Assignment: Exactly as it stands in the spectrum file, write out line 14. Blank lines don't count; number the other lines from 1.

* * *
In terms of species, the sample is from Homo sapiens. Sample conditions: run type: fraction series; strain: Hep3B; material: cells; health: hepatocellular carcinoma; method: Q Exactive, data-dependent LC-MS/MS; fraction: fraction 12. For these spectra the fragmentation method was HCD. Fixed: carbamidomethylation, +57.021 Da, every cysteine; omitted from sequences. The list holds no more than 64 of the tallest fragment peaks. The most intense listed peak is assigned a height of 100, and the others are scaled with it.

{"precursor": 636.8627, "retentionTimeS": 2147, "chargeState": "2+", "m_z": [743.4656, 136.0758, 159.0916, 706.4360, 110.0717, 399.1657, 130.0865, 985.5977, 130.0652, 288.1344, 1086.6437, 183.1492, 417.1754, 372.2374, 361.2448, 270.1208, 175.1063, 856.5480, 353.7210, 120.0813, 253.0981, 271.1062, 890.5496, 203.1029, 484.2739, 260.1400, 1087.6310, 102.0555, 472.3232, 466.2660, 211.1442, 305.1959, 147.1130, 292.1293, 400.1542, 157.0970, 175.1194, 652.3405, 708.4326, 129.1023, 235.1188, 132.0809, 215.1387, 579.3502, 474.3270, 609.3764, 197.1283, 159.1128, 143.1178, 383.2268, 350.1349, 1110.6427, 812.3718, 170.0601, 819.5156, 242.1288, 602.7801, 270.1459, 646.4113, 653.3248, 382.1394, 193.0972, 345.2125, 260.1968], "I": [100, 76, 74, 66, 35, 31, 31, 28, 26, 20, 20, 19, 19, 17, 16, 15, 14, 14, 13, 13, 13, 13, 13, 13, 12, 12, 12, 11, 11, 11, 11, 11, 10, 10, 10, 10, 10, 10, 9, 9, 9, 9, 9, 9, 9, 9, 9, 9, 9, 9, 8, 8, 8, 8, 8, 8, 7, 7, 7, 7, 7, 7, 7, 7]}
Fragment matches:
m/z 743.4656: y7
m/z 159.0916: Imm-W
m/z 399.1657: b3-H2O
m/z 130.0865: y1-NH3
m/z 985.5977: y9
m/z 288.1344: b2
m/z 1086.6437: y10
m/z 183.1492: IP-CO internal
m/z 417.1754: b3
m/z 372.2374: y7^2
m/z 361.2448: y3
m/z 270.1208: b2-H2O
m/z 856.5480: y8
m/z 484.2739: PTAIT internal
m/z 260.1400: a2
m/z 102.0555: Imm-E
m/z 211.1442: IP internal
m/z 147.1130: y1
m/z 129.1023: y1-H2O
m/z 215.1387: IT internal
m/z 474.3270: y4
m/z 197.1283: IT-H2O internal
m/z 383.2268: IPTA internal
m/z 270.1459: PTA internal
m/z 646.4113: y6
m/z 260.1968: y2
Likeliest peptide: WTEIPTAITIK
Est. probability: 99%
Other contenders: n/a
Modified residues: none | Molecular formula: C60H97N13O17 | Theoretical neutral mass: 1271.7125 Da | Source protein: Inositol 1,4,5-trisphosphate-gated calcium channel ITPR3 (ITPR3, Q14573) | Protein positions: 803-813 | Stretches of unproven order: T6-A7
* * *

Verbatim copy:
m/z 361.2448: y3